I'm reading an article with my jaw completely agape and I thought I'd share the pain. The good people at Forest Pharmaceuticals have put together a tragic waste of journal space. The editorial board at the journal Depression and Anxiety should call an emergency meeting to see how this thing got published. Any peer reviewer who put a stamp of approval on this should be forced to listen to Michael Bolton's Greatest Hits at maximum volume for 12 hours straight.
OK, so what am I having a fit about? Here's what happened in this so-called study. 109 primary care doctors were recruited to participate, for which they were doubtlessly paid a decent chunk per patient (not discussed in the manuscript). The lucky depressed patients of these physicians then received escitalopram (Lexapro) for six months. The manuscript mentions that the "investigators" (the primary care docs) "were not required to have previous clinical research experience to be selected for this study." Yeah, no kidding.
There was no control group, and there had already been dozens of studies on the effects of Lexapro in depression, so how are we getting any new info out of this study? Maybe because this is investigating Lexapro in primary care settings; maybe there was no research on that beforehand. Well, no. The manuscript writes that "The efficacy and tolerability of escitalopram in MDD have been extensively evaluated in primary-care settings," citing four relevant studies. So the study is actually not an attempt to answer a scientific question. So what, exactly, is this study?
Looks and smells like a seeding trial, about which Harold Sox and Dummond Rennie wrote:
This practice—a seeding trial—is marketing in the guise of science. The apparent purpose is to test a hypothesis. The true purpose is to get physicians in the habit of prescribing a new drug. Why would a drug company go to the expense and bother of conducting a trial involving hundreds of practitioners— each recruiting a few patients—when a study based at a few large medical centers could accomplish the same scientific purposes much more efficiently? The main point of the seeding trial is not to get high-quality scientific information: It is to change the prescribing habits of large numbers of physicians. A secondary purpose is to transform physicians into advocates for the sponsor’s drug. The company flatters a physician by selecting him because he is “an opinion leader” and incorporates him in the research team with the title of “investigator.” Then, it pays him good money: a consulting fee to advise the company on the drug’s use and another fee for each patient he enrolls. The physician becomes invested in the drug’s future and praises its good features to patients and colleagues. Unwittingly, the physician joins the sponsor’s marketing team. Why do companies pursue this expensive tactic? Because it works.So these primary care doctors now feel like "researchers," even though their investigation had essentially zero scientific merit. That probably makes these "investigators" feel important -- and the association between feeling important/scientific and Lexapro is a feeling Forest was banking on to increase Lexapro prescriptions in Canada.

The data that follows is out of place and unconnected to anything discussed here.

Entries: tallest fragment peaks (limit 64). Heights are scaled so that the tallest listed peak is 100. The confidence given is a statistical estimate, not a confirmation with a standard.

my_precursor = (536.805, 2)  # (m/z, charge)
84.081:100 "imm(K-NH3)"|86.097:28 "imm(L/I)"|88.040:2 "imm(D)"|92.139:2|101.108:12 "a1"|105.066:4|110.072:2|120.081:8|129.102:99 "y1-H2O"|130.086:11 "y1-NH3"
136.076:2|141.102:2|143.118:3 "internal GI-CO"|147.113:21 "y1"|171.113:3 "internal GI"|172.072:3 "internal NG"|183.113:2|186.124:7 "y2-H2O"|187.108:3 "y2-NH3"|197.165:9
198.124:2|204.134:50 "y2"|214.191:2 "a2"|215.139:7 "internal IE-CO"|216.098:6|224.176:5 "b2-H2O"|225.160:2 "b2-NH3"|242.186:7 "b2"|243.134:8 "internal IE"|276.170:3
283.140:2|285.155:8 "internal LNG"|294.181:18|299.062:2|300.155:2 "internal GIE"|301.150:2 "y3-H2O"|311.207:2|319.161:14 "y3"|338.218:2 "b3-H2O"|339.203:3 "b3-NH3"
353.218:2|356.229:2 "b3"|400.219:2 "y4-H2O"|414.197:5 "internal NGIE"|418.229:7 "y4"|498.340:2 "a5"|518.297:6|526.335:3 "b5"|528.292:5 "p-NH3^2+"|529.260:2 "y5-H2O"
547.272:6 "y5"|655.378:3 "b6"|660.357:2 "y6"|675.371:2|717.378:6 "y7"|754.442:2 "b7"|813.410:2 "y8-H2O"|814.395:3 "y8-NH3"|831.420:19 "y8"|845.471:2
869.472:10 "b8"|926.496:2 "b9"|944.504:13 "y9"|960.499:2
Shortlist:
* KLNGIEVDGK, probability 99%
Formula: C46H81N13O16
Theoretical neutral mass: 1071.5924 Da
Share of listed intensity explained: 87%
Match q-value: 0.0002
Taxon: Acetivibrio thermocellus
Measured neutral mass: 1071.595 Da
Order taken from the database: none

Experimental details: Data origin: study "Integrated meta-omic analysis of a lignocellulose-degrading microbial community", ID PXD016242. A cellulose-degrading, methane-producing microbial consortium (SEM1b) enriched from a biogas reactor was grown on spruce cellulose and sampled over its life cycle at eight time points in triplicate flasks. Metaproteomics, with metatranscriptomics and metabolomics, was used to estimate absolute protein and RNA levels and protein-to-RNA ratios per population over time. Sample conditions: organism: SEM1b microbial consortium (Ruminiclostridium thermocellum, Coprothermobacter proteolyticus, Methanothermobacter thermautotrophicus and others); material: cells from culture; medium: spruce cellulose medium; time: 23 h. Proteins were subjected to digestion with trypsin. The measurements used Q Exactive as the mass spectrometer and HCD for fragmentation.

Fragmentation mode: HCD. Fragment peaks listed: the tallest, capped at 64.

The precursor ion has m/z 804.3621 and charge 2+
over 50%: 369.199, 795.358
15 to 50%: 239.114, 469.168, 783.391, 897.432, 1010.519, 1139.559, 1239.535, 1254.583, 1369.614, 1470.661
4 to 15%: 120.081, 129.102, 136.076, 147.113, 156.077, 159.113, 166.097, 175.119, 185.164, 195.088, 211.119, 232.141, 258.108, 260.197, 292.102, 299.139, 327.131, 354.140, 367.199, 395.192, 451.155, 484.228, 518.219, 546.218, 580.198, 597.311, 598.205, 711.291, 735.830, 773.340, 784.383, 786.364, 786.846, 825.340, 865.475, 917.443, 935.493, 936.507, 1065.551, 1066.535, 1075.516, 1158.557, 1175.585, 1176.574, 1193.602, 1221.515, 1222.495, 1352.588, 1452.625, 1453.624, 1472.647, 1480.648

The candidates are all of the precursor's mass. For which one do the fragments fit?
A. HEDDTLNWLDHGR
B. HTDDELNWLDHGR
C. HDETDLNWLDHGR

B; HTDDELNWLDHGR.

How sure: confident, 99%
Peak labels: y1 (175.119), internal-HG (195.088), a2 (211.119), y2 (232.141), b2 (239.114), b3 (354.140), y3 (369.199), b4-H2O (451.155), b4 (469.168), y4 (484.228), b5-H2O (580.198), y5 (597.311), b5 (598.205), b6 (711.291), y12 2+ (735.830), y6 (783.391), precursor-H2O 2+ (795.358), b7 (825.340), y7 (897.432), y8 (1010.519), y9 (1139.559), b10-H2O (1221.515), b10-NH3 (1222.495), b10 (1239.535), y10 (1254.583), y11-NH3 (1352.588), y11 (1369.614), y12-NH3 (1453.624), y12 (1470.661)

Findings: So what did this extremely important piece of seeding, er, research find? Get ready... Lexapro is safe and effective. To quote the authors: "Escitalopram was well tolerated, safe, and efficacious. Escitalopram can be used with confidence to treat patients with MDD in Canadian primary-care settings." And "As adherence to antidepressant treatment is paramount to achieving long-term recovery, the present results suggest that escitalopram should be considered among the first-line choices of antidepressant used in primary care." So with no control group, we can determine that a Lexapro prescription should be among the first things that come to mind when treating depression. This is mind-boggling. This journal often published good work, but this is among the most uninformative pieces of research I have read. Unless one is thinking about marketing, in which case it is very enlightening.
Citation: Pratap Chokka, Mark Legault (2008). Escitalopram in the treatment of major depressive disorder in primary-care settings: an open-label trial Depression and Anxiety, 25 (12) DOI: 10.1002/da.20458